We appreciate all of the well-wishes and good energy people have been sending to us.  Please look for more updates daily here.

Alumni Spotlight: Carter Brown (Sp ’09)

Our bus came up a short hill, rounded the last corner and before us was a sign marking the entrance. The Island School! As we crunched and bounced down the pockmarked driveway lined with hundreds of conch shells, all 48 heads on board were swiveling from one side to the other and back again. To the left was a fleet of boats, to the right a huge wind turbine and straight ahead a cluster of buildings with blue roofs. The bus came to a halt halfway around a circle with a tall flag pole in the middle, flanked by two thatch-roofed gazebos. A moment of silence descended on the group and then was broken by a loud voice crying out from the entrance of what we soon learned was Boys Dorm. “TODAY IS THE GREATEST DAY OF YOUR LIVES!!!!!” yelled the man we came to know as David Miller as he ran, beaming, towards the bus. A chorus of nervous giggles was the response inside the bus. We learned later that night from Chris Maxey, “you are here to save the world.” This was the beginning of the Spring 2009 semester at The Island School.

David Miller preps Spring ’09 to snorkel the wreck
David Miller preps Spring ’09 to snorkel the wreck

While at The Island School I learned that I could swim 4 miles in the open ocean, ooids can be studied for math class, how to drive a boat, use a sextant, conduct interviews with locals, and connect with people and places in ways I had not known was possible. I learned that Fritter is both a food item and an adored animal. That was the better part of seven years ago. The best part is even though it felt like a devastating ending when day 100 came and we had to leave the Island, it turned out to be just the beginning. For me, it turned out that the day I arrived on The Island School campus really may have been the greatest day of my life because I would not be where I am now without those first harrowing moments stepping off the bus into a new way of life. I know many alumni feel the same.

After leaving, The Island School became as essential to me as my own heart. I received no greater reminder of that than during the summer of 2010. I woke up to the sound of feet clomping up the stairs outside my bedroom. As per usual, I rolled over and pretended to be asleep, hoping that my parents would have mercy on my laziness. My door clicked open and I heard a deep inhale of breath followed by a loud, drawn out note. This was a note which I had previously associated with only one place in the world. It had to be a dream I told myself, but I had to look just to see. I rolled over again and standing in the doorway to my room was Chris Maxey himself, brandishing a conch horn and preparing for another blast! I doubt I have ever leapt out of bed faster as Maxey hurried me down the stairs and out the door for a run-swim and yoga session along the Jersey Shore. That morning, Maxey taught me that I could leave The Island School, but that The Island School would never leave me.

Maxey and Carter after the surprise run-swim.
Maxey and Carter after the surprise run-swim.

The Island School showed me that there was a life to create in my greatest interest. From the moment I left I knew I was going to be an environmental scientist. I came home convinced that I was going to change the world, that I had all the tools I would need to do it, and that I could start that very day. Needless to say, I set myself up for immediate failure and frustration. I couldn’t understand why it was so hard to change someone else’s opinion. Why couldn’t my friends recycle? Why couldn’t my town have a community compost? Separated from my friends and teachers I had made at the Island School, I felt lost. But slowly I learned to pace myself, to take success and progress in smaller chunks. Others in my semester had similar arcs of progress, and we encouraged each other to keep going.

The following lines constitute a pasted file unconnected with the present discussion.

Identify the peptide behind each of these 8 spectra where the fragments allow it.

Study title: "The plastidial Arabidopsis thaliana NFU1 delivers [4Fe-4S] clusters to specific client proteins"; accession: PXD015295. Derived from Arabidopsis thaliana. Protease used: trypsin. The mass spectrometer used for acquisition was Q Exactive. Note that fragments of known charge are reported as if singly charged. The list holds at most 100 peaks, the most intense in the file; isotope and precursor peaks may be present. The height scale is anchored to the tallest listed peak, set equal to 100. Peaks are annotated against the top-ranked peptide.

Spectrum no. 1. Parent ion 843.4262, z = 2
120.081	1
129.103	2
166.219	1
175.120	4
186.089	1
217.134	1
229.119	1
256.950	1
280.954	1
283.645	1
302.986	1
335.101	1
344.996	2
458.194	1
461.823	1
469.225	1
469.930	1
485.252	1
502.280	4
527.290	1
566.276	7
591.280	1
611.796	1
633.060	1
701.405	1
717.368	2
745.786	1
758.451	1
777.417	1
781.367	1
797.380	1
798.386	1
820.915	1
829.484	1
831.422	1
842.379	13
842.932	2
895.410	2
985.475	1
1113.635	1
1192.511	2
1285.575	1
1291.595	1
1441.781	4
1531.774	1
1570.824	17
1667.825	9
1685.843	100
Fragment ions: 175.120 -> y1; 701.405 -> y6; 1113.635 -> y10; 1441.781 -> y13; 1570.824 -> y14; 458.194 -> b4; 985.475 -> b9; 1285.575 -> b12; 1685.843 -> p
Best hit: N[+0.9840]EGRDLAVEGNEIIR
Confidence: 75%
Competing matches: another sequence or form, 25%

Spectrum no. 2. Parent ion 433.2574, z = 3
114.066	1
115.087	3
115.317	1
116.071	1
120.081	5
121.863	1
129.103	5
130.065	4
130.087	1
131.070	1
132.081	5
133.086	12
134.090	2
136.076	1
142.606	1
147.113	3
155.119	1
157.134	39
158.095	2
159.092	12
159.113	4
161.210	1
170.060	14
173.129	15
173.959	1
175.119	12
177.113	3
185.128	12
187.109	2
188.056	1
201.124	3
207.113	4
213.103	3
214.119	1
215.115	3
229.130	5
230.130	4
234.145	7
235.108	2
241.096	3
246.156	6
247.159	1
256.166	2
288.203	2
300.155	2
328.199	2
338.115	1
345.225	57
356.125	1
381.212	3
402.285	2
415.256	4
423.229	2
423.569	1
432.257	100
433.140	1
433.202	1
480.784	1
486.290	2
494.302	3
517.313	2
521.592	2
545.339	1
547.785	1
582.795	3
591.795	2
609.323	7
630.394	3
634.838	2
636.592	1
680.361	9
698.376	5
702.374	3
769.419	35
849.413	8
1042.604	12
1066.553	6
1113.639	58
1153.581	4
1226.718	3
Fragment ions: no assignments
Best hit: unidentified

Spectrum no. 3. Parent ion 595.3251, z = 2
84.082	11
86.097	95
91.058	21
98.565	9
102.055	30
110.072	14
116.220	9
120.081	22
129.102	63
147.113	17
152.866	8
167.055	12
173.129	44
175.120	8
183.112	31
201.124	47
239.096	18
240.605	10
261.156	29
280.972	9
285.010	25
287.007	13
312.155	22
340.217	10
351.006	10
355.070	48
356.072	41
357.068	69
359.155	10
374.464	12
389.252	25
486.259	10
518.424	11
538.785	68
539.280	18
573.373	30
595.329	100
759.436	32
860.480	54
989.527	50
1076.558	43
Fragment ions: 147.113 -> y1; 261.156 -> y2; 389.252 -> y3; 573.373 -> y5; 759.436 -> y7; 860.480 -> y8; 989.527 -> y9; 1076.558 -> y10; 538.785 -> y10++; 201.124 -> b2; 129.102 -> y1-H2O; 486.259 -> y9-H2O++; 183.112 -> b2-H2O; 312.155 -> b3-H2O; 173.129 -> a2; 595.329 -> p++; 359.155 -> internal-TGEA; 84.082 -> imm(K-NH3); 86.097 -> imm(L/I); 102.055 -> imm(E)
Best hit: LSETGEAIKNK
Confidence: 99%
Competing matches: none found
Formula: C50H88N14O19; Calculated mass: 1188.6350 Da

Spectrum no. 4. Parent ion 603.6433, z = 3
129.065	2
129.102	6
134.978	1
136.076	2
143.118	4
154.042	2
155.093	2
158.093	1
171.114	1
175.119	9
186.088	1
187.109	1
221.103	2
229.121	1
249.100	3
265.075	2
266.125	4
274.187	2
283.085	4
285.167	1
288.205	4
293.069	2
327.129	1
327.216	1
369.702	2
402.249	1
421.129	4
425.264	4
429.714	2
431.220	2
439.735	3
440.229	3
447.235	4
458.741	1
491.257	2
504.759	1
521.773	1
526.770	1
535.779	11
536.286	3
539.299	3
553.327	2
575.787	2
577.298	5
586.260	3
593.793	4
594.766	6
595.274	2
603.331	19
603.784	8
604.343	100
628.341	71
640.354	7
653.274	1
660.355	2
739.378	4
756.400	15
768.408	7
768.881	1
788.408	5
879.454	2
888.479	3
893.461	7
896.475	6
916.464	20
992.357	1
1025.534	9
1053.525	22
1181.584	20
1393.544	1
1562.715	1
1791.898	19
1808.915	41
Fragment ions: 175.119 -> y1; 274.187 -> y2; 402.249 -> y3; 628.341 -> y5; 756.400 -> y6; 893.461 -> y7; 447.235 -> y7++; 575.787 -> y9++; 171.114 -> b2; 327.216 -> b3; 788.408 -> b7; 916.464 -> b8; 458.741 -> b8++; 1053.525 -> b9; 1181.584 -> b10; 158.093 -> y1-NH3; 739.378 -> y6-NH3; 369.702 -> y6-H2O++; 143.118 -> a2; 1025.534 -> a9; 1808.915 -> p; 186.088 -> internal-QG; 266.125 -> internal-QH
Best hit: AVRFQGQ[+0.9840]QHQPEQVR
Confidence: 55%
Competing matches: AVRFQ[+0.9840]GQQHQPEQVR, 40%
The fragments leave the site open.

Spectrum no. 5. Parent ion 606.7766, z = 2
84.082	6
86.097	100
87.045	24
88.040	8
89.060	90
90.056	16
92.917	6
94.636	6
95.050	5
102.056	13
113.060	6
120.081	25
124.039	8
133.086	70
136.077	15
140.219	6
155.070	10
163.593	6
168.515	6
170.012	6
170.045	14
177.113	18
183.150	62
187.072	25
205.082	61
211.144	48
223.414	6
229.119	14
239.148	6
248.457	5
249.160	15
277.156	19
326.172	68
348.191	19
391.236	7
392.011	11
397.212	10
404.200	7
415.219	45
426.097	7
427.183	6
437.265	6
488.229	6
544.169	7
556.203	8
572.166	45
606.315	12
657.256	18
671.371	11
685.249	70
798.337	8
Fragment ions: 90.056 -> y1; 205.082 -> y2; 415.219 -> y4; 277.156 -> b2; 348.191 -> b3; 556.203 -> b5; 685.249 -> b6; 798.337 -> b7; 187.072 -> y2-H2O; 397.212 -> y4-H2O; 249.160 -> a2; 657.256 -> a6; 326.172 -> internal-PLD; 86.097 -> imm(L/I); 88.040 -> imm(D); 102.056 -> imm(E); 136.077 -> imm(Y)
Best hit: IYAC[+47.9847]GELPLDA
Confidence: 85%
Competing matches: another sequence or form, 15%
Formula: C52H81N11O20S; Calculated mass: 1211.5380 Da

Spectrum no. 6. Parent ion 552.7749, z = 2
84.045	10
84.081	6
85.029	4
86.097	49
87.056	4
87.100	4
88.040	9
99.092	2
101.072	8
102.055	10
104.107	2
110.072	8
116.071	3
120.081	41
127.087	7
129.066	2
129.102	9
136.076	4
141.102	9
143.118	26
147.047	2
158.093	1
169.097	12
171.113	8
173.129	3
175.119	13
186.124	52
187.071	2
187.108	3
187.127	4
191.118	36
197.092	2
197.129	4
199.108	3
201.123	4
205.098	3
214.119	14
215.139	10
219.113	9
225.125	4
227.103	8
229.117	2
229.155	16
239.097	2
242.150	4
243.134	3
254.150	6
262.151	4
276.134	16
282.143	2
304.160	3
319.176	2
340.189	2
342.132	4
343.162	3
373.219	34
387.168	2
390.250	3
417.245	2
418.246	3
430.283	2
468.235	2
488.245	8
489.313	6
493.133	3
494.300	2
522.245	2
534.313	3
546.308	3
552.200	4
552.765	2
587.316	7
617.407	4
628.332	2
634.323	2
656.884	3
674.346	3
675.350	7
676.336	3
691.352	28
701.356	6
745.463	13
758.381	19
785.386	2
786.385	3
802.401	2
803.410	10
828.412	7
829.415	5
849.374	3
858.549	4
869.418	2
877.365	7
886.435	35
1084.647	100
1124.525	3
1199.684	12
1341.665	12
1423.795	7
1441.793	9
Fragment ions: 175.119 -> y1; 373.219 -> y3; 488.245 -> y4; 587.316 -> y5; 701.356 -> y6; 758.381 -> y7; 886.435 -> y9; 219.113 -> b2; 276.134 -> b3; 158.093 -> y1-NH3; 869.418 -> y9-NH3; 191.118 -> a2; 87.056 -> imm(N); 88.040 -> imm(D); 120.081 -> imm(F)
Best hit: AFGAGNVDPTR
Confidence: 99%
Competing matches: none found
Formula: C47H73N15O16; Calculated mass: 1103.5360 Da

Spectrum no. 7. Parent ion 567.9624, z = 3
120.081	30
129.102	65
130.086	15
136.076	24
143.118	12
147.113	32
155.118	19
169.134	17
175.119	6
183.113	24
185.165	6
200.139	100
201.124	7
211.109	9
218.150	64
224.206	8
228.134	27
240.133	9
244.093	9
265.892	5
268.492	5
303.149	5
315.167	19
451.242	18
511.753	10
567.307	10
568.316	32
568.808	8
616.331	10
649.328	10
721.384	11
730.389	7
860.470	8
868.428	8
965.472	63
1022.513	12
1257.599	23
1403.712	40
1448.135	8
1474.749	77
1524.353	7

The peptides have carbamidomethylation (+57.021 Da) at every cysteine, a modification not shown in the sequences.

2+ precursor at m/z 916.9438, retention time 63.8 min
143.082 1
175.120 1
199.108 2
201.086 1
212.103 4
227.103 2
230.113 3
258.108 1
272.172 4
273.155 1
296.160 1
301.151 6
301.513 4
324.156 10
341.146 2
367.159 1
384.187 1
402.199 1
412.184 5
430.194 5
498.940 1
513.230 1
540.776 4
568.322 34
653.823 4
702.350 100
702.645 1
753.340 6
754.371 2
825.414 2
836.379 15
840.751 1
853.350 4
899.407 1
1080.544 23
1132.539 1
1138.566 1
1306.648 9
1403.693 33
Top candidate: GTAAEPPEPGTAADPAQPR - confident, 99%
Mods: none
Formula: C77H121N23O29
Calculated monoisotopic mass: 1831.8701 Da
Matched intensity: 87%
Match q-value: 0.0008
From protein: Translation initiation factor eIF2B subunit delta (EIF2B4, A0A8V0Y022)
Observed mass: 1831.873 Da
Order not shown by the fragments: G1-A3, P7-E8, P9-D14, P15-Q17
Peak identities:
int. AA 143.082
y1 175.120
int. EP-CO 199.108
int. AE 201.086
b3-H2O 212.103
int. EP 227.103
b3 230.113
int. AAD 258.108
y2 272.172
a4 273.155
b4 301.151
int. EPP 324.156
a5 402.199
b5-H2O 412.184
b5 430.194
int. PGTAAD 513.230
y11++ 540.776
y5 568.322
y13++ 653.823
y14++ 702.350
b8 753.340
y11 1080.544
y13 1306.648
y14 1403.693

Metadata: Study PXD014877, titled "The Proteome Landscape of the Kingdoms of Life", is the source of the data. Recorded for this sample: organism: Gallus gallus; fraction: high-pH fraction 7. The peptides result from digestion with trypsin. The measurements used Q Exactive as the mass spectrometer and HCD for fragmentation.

Eventually, everyone in my semester graduated into college. We had spread out across the country, but we were still Island Schoolers. We sought each other out at events like the 15th anniversary reunion in Boston or bumped into each other in chance encounters on a street. I attended Hobart and William Smith Colleges. I signed up for all of the environmental and biology classes I could during my first semester. My fervor and eagerness to continue my path to becoming an environmental scientist was, at the time, seemingly impeded by having to take a class called Storytelling, with a professor named Charlie Temple, along with my bio classes freshman year. Little did I know that one class would have a profound effect on me, to the point where I altered my double major in Environmental Studies and Biology to accommodate an English minor. I excelled when I could communicate with people instead of attempting to communicate with a microscope. This realization was a critical struggle that I wrestled with throughout college because I was so thoroughly convinced that I needed to save the world, as Maxey had told my semester years before, and that science was the only way I could do that.

Fellow Sp‘09ers Eduardo Lopez and Walcott Miller return to campus for 2015’s Reunion
Fellow Sp‘09ers Eduardo Lopez and Walcott Miller return to campus for 2015’s Reunion

I finally found my answer only months ago. After graduating from HWS, I accepted a position as The Island School’s Alumni Educator which planted me for a full year back on Eleuthera. I was put in touch with all of the Class Agents from all semesters, while also being an advisor to a group of students. In many ways, it felt like I was completing a cycle and returning home. I coached swimming and freediving, helped lead community service and co-led a Down Island Trip. I spoke weekly with alumni from all over and turned their stories into blog posts. I even had a hand in the 2015 CONCHtribution and 2016 1-for-100 campaigns. To top it off, I had two advisories of my own filled with the most incredible students.

At the end of both the Fall 2015 and Spring 2016 semesters I received a letter from an advisee that brought me to tears because of the writing’s elegance and simple beauty. Those letters showed me that I had made a tangible difference in at least two lives. My advisees taught me that there are an infinite number of ways to change the world. Freed from the burden of a destiny I had shackled myself to, I am now a fundraiser at a medium-sized environmental charity in Philadelphia. Professor Temple from my Storytelling class five years ago might be proud to know I tell stories for a living. And each day I get out of bed as if Maxey were in my doorway, with a conch horn, telling me to do my part in making this world a better place.